What Jesus offers us is a great promise - the promise of raising us up as the children of God. When that promise remains glowing in our hearts, the wounds of our hearts will be healed. In fact that is the only healing for hurting memories. Until the promise of Jesus is accepted wholeheartedly we will never be able to forgive anyone. I remember what the young athlete told me, “Every time I exercise and my muscles hurt and my joints ache, and this wound begins to burn... the promise of the coach of a sure possibility of a gold medal at the international level makes me set aside the hurts and press on forward.” What St Paul says, “Just one thing: forgetting what lies behind but straining forward to what lies ahead, I continue my pursuit toward the goal, the prize of God’s upward calling, in Christ Jesus” (Phil 3:13,14). This upward calling is what Jesus holds out for us when He talks of being sons and daughters of God and thus becoming perfect “as the Heavenly Father is perfect” (Mat 5:48).


Lord Jesus you breathed your last praying for everyone who broke you on the cross. You even justified them to the Father by explaining that their ignorance caused them to fail. May that prayer of love, “Father, forgive them; for they do not know what they are doing” echo in our hearts. We praise you for your new commandment of forgiving love that sets us firmly on the path of that highest call of being children of the Heavenly Father. Give us the grace to recognise everyone who hurts us as channels of your blessings. May we thus spread your healing love in this broken world around us. Amen.

Divine Updates


Divine comes to Chennai with the 'Magnificat', on November 16, 2019. Fr Augustine Vallooran will lead the services. With special sessions for children.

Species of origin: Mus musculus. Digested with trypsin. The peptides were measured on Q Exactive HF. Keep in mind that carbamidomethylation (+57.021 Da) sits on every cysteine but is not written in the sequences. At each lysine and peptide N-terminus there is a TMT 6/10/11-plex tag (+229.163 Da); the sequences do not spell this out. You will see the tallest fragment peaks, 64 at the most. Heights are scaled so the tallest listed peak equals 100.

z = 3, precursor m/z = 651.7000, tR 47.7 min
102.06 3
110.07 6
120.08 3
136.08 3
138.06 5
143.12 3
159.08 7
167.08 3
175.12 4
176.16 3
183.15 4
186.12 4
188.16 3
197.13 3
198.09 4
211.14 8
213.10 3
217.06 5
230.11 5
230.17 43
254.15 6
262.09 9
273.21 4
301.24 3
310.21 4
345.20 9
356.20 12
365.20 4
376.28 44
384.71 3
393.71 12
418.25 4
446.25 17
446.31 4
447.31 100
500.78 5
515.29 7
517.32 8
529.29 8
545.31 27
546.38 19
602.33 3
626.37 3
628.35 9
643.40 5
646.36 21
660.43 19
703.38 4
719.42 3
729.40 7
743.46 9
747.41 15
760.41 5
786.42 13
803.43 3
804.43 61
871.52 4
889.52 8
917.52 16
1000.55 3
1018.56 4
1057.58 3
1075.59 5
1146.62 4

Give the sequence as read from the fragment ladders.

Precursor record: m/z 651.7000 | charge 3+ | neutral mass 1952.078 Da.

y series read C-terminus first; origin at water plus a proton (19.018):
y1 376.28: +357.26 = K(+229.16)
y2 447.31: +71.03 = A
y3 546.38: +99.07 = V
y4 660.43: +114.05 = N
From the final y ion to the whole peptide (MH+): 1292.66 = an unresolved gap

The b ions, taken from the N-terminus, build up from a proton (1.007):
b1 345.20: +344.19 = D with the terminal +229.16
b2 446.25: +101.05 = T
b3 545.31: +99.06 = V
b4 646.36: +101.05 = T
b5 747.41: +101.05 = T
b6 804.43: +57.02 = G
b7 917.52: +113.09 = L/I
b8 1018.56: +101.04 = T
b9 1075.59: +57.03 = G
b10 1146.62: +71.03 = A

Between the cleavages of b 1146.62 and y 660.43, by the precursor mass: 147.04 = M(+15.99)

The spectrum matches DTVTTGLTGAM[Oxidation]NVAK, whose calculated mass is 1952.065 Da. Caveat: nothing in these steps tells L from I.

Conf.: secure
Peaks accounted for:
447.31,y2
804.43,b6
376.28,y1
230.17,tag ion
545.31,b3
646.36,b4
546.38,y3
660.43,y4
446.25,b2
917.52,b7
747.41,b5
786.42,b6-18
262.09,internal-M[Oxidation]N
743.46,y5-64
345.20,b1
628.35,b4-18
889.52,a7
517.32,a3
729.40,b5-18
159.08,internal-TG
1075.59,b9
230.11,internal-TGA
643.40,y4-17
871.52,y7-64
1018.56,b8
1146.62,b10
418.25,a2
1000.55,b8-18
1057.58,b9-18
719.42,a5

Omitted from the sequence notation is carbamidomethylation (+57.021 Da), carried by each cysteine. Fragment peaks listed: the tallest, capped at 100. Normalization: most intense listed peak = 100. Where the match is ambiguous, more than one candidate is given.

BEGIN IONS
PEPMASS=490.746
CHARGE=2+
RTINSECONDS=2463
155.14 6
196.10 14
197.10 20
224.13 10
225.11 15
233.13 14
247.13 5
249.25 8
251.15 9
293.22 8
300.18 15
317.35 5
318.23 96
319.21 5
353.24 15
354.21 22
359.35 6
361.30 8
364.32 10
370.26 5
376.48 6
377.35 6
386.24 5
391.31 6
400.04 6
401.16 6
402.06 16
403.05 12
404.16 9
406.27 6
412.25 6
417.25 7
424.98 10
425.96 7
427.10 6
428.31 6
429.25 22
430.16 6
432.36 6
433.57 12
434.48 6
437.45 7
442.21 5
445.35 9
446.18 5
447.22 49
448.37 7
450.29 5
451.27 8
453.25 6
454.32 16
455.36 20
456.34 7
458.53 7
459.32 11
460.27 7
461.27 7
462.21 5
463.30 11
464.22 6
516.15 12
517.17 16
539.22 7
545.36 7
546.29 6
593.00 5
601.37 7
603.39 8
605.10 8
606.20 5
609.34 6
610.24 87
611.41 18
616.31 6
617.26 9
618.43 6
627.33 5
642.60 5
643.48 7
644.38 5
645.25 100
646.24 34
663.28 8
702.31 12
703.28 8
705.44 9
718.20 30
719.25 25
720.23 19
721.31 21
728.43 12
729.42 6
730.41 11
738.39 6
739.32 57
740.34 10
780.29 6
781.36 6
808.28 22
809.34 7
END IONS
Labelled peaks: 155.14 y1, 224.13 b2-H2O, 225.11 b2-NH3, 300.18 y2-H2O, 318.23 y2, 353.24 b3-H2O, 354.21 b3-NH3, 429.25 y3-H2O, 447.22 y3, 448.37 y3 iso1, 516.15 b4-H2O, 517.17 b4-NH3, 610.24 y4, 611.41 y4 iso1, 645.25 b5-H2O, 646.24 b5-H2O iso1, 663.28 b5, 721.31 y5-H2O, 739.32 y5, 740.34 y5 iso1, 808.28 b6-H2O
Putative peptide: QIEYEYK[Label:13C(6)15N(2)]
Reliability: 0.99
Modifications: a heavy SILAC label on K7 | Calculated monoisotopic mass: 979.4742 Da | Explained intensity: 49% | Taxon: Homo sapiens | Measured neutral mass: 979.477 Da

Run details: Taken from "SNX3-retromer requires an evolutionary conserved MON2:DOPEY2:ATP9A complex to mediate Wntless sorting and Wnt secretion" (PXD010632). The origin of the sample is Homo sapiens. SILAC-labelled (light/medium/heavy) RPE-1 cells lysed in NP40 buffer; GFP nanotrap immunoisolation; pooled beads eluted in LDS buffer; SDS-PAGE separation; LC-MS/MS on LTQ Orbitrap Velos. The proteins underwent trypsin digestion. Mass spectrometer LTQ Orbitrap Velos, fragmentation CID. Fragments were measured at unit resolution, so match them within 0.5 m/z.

Venue: Stella Maris College, Cathedral Road

MAGNIFICAT in Bangalore

Celebrate an evening with our Lord in Bangalore, at the 'Magnificat' on November 9, 2019. Services to be led by Fr Jacob Arimpur. All are welcome.

Venue: St. Joseph's Boys' School Chapel, Museum Road, Bangalore

Retreats in Divine Retreat Centre, UK

Divine Retreat Centre, Ramsgate UK, is holding several English and Malayalam language retreats - led by Fr. George Panackal VC and Fr. Joseph Edattu VC. All are welcome.

Dates: Jan - Dec, 2019

Inner Healing Retreat for Priests & Religious

Divine Retreat Centre is organising a retreat for priests and religious - to be held in November, 2019. Please spread the word. Prior registration is not required.

Date: Nov 24 - 29, 2019

Hindi Convention Ojas 2020

The Divine Retreat Centre will conduct our 10th annual Hindi convention, in 2020. Two retreats will be held simultaneously on the campus; one for adults and another for couples and youth. All are welcome.

Date: May 31 - June 5, 2020

Retreats at the Divine Retreat Centre, Sydney

Divine Retreat Centre, Somersby to hold retreats throughout 2019. For bookings, email Fr Roni George, Director - or Hurry, as admission is limited.

Date: January 2019 - December, 2019

Divine Retreat Schedules


English retreats are held every week from Sunday to Friday. Special retreats are conducted for priests, religious and laity as well. Come and experience the Lord and grow in Him.


Inner healing retreats, growth retreats, couples' retreats and youth retreats in Malayalam, are led by Vincentian priests.


Retreats in Konkani, Kannada, Tamil, Hindi and Telugu

Every week, retreats are held in five different regional languages of India, apart from in the local language - Malayalam. The retreats are led by Vincentian priests and supported by powerfully anointed laity of God.